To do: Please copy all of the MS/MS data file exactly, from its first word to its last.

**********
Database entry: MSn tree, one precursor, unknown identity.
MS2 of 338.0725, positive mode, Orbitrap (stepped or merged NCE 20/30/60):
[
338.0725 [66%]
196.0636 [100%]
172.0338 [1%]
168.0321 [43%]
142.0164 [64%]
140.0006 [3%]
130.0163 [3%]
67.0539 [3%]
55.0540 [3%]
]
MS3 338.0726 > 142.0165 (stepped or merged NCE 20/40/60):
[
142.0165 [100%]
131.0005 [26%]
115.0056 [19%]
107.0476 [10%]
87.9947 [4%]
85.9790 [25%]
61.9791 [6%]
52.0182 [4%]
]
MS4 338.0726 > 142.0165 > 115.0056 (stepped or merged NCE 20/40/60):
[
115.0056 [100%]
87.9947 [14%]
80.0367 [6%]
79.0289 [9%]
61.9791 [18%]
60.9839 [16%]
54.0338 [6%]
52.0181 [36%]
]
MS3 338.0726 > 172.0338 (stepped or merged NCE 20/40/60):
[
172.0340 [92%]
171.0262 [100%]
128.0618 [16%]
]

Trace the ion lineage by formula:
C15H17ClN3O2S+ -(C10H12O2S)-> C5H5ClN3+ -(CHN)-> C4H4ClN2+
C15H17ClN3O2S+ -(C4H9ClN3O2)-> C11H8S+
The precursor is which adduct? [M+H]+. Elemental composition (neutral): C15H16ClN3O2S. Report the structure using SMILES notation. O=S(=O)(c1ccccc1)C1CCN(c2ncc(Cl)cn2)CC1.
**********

Database entry: MSn tree, one precursor, unknown identity.
MS2 of 338.0725, positive mode, Orbitrap (stepped or merged NCE 20/30/60):
[
338.0725 [66%]
196.0636 [100%]
172.0338 [1%]
168.0321 [43%]
142.0164 [64%]
140.0006 [3%]
130.0163 [3%]
67.0539 [3%]
55.0540 [3%]
]
MS3 338.0726 > 142.0165 (stepped or merged NCE 20/40/60):
[
142.0165 [100%]
131.0005 [26%]
115.0056 [19%]
107.0476 [10%]
87.9947 [4%]
85.9790 [25%]
61.9791 [6%]
52.0182 [4%]
]
MS4 338.0726 > 142.0165 > 115.0056 (stepped or merged NCE 20/40/60):
[
115.0056 [100%]
87.9947 [14%]
80.0367 [6%]
79.0289 [9%]
61.9791 [18%]
60.9839 [16%]
54.0338 [6%]
52.0181 [36%]
]
MS3 338.0726 > 172.0338 (stepped or merged NCE 20/40/60):
[
172.0340 [92%]
171.0262 [100%]
128.0618 [16%]
]

Trace the ion lineage by formula:
C15H17ClN3O2S+ -(C10H12O2S)-> C5H5ClN3+ -(CHN)-> C4H4ClN2+
C15H17ClN3O2S+ -(C4H9ClN3O2)-> C11H8S+
The precursor is which adduct? [M+H]+. Elemental composition (neutral): C15H16ClN3O2S. Report the structure using SMILES notation. O=S(=O)(c1ccccc1)C1CCN(c2ncc(Cl)cn2)CC1.